I ran upstairs took a photo of the caterpillar and added it to Flickr. I did some other research on my own, as any good academic should, and found there are also groups on Flickr that help you identify insects. I sent out a few Tweets hoping that with the combined power of my network and Flickr I would have some answers.
This is really a remarkable thing. We are now able to just post a picture of almost anythinf on the Internet and have someone tell us what it is! Think of the power that gives your students. Think of the way they must learn to interact with others in order to use this power most effectively. I think it is truly amazing.
Within twelve hours I had my first comment on Flickr. At this point in the story I would love to say that someone had correctly identified my caterpillar end of story, but that is not the case. I think often times our students are just looking for the “right” answers as well. Whether they find it on Google, Wikipedia, or someone tells them the “right” answer, the end, and an easy one at that is their objective. While I admit I was a little disappointed when I cut and pasted the answer the guy from Flickr gave me into google and the caterpillar that came up for: Prominents (Notodontidae) looked nothing like the bug in my jar, I realized that learning and research are like many things in life- processes not products.
Posting to Flickr and waiting for a response from a network of people was not the end result, but one step in the process of my learning. When I started I had no idea where to look to even find a starting point for identifying this caterpillar. I was looking at tractors for goodness sake! But with the tips from one person, I had a lead. I was on the hunt.
I cut and pasted words like Prominents, Notodontidae, and Clostera. I got closer and closer. At this point, I was pleasantly surprised to see that Alan was still supporting me with this Tweet:
Now his vast network of experts was on the hunt too. I posted my findings on the Flickr Page in hopes that they will help narrow down the search:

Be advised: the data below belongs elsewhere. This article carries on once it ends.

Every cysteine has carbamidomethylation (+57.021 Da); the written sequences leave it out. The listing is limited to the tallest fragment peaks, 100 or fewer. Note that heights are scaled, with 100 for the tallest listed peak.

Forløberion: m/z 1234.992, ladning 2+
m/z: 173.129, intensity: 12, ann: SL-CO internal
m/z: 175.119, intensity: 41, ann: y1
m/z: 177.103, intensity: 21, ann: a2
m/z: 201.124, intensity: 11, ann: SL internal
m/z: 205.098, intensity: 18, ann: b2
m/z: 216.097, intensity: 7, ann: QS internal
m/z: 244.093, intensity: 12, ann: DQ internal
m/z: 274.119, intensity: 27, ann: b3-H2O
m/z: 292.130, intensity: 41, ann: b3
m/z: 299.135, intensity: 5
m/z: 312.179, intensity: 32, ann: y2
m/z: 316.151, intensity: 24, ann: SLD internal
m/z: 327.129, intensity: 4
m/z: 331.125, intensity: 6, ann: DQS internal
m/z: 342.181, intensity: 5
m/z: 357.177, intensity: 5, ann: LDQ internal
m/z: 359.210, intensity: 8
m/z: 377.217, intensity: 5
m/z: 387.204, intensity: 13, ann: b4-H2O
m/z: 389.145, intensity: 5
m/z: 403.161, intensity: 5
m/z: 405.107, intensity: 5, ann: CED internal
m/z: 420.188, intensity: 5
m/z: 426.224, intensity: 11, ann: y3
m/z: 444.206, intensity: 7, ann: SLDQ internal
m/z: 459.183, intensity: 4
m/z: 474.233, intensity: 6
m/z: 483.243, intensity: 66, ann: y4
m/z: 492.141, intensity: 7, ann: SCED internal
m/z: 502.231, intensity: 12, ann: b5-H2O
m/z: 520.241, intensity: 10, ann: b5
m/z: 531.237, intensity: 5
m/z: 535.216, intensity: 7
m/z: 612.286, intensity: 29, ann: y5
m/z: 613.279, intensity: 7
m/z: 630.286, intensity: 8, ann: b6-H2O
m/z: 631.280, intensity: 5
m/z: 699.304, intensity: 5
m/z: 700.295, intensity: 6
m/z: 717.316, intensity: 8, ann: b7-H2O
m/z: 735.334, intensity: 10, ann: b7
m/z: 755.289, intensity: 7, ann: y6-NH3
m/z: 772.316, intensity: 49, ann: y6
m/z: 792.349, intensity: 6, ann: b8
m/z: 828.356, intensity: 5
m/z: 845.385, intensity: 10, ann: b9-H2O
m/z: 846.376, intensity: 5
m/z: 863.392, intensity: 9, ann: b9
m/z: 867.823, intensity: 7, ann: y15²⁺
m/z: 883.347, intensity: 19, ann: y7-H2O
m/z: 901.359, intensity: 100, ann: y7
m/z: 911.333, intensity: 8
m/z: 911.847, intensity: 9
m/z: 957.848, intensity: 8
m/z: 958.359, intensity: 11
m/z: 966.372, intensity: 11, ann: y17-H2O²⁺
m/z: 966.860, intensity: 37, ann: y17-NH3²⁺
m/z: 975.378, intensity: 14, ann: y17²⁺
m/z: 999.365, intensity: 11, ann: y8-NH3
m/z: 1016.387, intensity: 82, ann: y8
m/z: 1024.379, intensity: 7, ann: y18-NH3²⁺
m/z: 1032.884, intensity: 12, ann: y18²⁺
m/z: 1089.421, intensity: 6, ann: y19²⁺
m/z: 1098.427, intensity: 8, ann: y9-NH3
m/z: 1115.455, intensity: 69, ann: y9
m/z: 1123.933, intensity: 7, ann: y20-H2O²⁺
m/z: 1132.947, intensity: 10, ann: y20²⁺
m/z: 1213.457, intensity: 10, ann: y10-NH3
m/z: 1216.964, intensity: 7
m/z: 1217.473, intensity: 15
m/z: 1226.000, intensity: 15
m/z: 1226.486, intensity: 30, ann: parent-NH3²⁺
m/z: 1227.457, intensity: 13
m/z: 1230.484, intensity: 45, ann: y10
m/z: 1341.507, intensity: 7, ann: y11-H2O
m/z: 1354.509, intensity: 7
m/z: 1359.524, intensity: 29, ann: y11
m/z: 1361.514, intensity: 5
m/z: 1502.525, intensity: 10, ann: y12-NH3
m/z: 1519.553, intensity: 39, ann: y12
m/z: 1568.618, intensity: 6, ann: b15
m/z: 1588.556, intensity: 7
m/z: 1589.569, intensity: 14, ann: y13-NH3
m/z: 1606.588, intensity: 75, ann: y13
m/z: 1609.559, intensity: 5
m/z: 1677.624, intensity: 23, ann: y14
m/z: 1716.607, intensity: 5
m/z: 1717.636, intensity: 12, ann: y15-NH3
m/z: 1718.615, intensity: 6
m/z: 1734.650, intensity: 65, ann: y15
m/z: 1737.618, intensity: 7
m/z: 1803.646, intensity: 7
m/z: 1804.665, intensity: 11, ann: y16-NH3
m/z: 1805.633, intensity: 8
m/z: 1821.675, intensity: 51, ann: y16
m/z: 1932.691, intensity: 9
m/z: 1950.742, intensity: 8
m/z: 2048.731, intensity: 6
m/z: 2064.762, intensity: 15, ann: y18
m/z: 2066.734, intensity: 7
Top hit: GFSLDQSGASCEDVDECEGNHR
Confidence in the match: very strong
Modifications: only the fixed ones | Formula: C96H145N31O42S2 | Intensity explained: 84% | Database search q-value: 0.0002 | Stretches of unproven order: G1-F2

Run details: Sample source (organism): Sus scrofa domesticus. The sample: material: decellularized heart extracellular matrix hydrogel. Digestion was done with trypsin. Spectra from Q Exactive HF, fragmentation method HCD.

Realistically there are thousands if not hundreds of thousands of species of caterpillars. I may never find the exact match I am looking for, but that is not the point. The point is that I am not satisfied merely punching random terms into google expecting answers and giving up when I don’t find them.
I am interacting with people and hoping they will help me on my journey toward the answer. This process is powerful. This collective, communal learning is what learning looks like. My daughter is only two-and-a-half, and most of what I have said is way over her head, but already she is asking me to watch caterpillars on daddy’s computer. She knows that Youtube is a powerful tool to help visualize and make real so many concepts that are new to her. We watched a Monarch butterfly hatch from its cocoon, hopefully soon we will be able to post our caterpillar hatching on youtube as well in hopes of helping others on their journey. I hope to be able to add the name of the species.
If you have any information regarding this caterpillar please leave it here.
About two hours after writing this post, I received a Flickr Mail from Bob Barker, the guy who had made the first comment,leading me to this page. We will wait and see what the moth looks like, but it looks like we have a Gastropacha (Stenophylloides) populifolia in our jar.